Based upon these disturbing facts which are not in line with democratic principles and governance, a research project was carried out on “The Effect of the Computer Crime Act (B.E. 2550) and State Policy on the Right to Freedom of Expression” by a research team in cooperation with the iLaw project with the support of the Heinrich Böll Stiftung. The purpose of the project is to research and gather legal information, compare the policies of the Thai state (with those of other countries), and document the number of websites that have been blocked, and the number of legal cases related to the right to freedom of expression in online media at all levels of the legal system since the promulgation of the CCA. This is to show the effect of law enforcement and state policy on freedom of expression in Thai society. This report also gives recommendations to remedy the situation by comparing the experience in law enforcement and policies of other states.

However, the figures presented in this report represent information obtained from only a few relevant departments. Although reference can be made to this information, any such reference must indicate its limitations in terms of diversity of information and source of information. Moreover, this research is the outcome of the first seminar conducted by the researchers. The plan is to publicize the information gathered and push the issue out into the public sphere. The comparative study of legal matters and state policies and aspects touching on civil society groups are preliminary presentations as this is only the first part of the research. All information, including recommendations by the researchers, will be presented in the form of a more complete report in the future.

Part 1

Statistics of Cases and Blocked Websites under the
Computer Crime Act B.E. 2550

Source of information and relevant agencies in computer-related cases

The CCA was the first bill to be considered by the National Legislative Assembly (NLA) and was scrutinized in a very short time. It became the first law promulgated by the cabinet of General Surayud Chulanont on 18 July 2007. The Ministry of Information and Communication Technology (MICT) is the ministry in charge of enforcing the law and coordinating with other relevant agencies such as the Department of Special Investigation (DSI) and the Office of the Royal Thai Police (RTP). Nevertheless, it appears to be the case that until today, the number of officials with sufficient knowledge and ability in dealing with this kind of case is not very large in comparison with the number of cases that have been filed. This is even more evident when state officials in the provinces are considered. Therefore most cases that have been filed at different police stations around the country have to be transferred to agencies in the capital that are thought to be familiar with the field, such as the Economic and Technology Crime Suppression Division (ETCS). The agency was restructured in September 2009 and divided into two agencies, namely the Economic Crime Division (ECD) and the Technology Crime Suppression Division (TCSD) so that the two agencies can deal with issues in the area of their expertise. Currently the TCSD is the agency that is tasked to look directly at technology-related issues. However, since crime on the internet is interconnected with many kinds of offence, cyber crime-related cases are relevant to many agencies. For example, if the offence is related to the dissemination of pornography, the case would be with the Children, Juveniles and Women Division (CWD). There are also cases that link with the work of the Anti-Human Trafficking Division (AHTD). If the case is related to national security, it would be under the jurisdiction of agencies such as the Crime Suppression Division (CSD) or DSI. Most of the cases related to CCA in 2010 are being investigated by the two latter agencies.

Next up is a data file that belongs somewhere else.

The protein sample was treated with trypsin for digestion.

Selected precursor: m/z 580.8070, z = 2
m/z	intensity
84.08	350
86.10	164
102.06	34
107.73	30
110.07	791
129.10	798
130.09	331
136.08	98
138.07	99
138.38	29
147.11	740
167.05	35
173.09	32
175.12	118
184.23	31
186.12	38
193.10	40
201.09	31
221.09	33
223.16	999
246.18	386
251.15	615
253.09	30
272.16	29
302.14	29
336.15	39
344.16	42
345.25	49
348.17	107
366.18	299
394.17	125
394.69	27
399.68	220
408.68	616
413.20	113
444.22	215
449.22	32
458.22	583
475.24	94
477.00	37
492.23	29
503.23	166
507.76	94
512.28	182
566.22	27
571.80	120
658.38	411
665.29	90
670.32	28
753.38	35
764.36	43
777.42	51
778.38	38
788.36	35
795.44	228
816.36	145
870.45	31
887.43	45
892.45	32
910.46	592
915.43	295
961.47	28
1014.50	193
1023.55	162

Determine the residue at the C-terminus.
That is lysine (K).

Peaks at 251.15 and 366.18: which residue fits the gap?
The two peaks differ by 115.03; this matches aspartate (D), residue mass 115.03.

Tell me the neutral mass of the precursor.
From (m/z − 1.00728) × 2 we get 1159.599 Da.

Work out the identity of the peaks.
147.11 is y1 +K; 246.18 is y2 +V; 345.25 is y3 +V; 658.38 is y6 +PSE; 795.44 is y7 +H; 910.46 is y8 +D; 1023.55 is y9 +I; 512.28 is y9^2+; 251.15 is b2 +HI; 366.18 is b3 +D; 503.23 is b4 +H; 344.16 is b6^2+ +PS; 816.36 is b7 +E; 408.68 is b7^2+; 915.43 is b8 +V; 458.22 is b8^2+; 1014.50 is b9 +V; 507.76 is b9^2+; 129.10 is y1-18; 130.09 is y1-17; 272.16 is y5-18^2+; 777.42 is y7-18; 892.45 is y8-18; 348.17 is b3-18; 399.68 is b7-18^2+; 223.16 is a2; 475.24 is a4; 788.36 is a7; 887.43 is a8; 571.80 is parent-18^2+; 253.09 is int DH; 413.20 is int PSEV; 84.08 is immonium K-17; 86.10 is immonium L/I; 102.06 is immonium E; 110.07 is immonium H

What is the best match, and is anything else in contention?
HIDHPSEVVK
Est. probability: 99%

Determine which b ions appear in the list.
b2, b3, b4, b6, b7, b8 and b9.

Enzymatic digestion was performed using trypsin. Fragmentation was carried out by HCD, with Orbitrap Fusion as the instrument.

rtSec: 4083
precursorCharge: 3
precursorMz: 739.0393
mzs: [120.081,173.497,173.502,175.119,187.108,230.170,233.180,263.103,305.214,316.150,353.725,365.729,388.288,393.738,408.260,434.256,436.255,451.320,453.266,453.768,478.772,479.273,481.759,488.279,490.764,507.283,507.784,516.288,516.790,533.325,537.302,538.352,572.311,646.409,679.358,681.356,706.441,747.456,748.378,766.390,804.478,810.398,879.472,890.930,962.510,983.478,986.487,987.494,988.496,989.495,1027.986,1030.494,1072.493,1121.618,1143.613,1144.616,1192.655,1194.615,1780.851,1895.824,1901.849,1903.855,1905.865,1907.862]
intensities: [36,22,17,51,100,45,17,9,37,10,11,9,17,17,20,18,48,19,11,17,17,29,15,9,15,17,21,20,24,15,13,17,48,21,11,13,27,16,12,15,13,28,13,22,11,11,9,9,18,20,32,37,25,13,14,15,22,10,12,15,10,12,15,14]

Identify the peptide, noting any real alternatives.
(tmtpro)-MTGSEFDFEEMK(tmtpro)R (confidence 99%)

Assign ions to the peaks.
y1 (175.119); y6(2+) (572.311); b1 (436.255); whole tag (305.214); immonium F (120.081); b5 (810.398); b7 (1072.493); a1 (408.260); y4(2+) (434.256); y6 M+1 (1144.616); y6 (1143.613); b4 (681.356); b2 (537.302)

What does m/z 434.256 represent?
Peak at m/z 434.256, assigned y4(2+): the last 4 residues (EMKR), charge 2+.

In addition, since this research project seeks to understand the effects of the enforcement of CCA through the use of two sets of data, namely statistics on prosecutions and statistics on blocked websites, the information was compiled from the following government agencies:

The Ministry of Information and Communication Technology (MICT)

Economic Crime Suppression Division (ECD)

Technology Crime Suppression Division (TCSD)

Department of Special Investigation, Ministry of Justice (DSI)

Crime Suppression Division, Royal Thai Police (CSD)

Criminal Court

Research Finding 1: Statistics on Prosecutions under the CCA

Based on data from July 2007 to July 2010, it was found that there are altogether 185 cases under the CCA: nine cases in 2007, twenty-eight in 2008, seventy-two cases in 2009, and seventy-six in 2010.